I found myself all alone on the big empty field. Chris and Peter had offered to go with me, but I waved them off. "It wouldn't look good if you got arrested while they carted me away," I said. "It would get in all the papers."

"It will get into all the papers anyway," Chris said. But I was firm.

"This is my show," I said. I set the ball down on the 50-yard line and began kicking field goals, booming them through, as usual, one after the other.

Finally I heard a voice from a distance holler, "Jeez, Mark, you're really punching 'em today."

As the man came closer he realized I was not Moseley. At just that moment I had teed up the ball. I took one step, kicked, and sure enough the ball whistled through, clearing the posts dead center, with feet to spare.

"Who the hell are you?" said the man. "You're not even on the squad, are you? What the hell do you mean kicking in here? No one is allowed in here."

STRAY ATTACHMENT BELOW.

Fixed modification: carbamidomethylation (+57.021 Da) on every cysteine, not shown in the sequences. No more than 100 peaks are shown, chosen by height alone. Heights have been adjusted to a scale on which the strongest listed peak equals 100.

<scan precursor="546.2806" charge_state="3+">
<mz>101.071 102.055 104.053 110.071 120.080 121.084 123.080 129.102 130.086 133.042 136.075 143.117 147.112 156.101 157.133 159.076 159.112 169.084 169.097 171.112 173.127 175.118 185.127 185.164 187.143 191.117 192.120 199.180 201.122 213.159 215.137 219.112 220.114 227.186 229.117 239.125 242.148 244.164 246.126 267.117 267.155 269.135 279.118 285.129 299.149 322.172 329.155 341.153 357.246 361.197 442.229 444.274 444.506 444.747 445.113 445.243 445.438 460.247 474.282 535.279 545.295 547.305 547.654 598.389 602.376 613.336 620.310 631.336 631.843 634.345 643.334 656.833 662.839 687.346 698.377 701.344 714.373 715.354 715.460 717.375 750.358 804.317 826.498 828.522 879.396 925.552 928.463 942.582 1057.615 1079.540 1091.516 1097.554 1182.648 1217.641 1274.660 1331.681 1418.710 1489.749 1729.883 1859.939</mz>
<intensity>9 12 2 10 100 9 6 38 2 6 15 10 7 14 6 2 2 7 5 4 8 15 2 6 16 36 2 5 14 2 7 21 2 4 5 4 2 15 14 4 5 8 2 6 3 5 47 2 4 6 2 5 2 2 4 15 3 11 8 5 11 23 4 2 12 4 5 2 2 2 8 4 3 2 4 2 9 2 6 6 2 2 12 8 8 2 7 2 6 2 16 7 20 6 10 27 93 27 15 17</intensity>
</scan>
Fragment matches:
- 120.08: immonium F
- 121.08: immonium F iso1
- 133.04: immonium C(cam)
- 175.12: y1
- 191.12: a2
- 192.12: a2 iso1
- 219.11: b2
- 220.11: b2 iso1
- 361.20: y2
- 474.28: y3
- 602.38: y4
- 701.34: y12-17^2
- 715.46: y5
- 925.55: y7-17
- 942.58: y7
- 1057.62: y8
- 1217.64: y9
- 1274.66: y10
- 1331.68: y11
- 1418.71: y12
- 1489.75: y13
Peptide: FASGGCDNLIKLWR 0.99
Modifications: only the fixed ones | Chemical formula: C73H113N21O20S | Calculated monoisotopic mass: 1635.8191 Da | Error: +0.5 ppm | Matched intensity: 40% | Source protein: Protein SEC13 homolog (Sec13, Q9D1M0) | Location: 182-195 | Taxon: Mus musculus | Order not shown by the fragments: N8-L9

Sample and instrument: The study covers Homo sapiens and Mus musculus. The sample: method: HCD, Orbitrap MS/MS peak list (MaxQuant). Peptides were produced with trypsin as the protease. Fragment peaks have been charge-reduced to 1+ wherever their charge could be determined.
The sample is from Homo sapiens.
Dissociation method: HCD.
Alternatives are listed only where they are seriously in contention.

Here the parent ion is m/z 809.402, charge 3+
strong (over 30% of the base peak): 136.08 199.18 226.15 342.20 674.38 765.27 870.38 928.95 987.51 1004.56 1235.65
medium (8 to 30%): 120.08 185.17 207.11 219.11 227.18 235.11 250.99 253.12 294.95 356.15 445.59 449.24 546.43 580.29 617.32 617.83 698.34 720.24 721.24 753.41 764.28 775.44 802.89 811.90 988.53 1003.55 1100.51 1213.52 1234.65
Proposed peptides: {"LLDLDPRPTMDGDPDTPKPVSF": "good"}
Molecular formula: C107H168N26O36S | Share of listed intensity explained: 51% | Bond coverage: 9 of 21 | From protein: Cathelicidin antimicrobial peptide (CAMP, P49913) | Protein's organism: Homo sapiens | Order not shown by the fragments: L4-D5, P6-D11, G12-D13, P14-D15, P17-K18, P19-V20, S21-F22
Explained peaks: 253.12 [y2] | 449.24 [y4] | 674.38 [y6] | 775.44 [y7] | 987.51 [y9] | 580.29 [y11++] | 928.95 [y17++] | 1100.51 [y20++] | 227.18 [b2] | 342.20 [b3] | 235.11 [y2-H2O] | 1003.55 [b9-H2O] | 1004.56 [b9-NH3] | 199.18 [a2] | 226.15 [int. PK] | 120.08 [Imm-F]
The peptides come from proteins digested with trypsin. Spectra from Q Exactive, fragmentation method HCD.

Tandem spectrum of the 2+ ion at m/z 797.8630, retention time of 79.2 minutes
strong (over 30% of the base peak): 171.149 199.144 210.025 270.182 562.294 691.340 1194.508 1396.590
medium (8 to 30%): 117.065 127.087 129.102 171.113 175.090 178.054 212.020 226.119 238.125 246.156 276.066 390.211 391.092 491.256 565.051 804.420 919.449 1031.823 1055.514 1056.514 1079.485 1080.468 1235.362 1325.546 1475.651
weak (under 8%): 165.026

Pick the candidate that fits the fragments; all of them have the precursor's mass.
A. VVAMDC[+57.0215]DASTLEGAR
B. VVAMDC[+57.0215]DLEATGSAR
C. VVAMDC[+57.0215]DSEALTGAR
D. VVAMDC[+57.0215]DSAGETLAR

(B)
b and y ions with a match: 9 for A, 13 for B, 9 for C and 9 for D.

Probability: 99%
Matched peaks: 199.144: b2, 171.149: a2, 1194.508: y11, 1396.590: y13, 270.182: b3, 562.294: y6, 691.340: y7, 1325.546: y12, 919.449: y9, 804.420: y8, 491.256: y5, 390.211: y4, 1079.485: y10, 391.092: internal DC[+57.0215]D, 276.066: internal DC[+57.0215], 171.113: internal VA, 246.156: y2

"I was just kicking a few easy field goals, here from the midfield stripe," I said. "I didn't mean to disturb anyone." I gave him my name and took off my helmet.

"You must be some kind of a nut," he said. "You better come with me." I followed him into the fieldhouse, down a corridor and into an office. There was a big blackboard along one wall, with plays chalked on it, just as I had dreamed where it would be. Behind a small desk, dressed in a cream-colored sports shirt, sat the Coach. The man who had found me had me firmly by one arm. I held the football in my other hand.

"Coach, I caught this old geezer on the playing field without permission, kicking field goals by himself from the 50-yard line. You know what a thing we've been having about security." The Coach threw back his head and laughed. "Kicking field goals without permission from the 50-yard line. That's terrible. How do you plead, guilty or not guilty, Pop?"

I said nothing. I'm not crazy about people calling me Pop.

"The thing of it is, Coach, about them field goals, I saw him make two in a row while I was watching. I know it sounds crazy, but he did."

Coach looked at me and asked: "Did you?"

"Yes, sir. Actually, it has been six out of seven from the 50 this morning."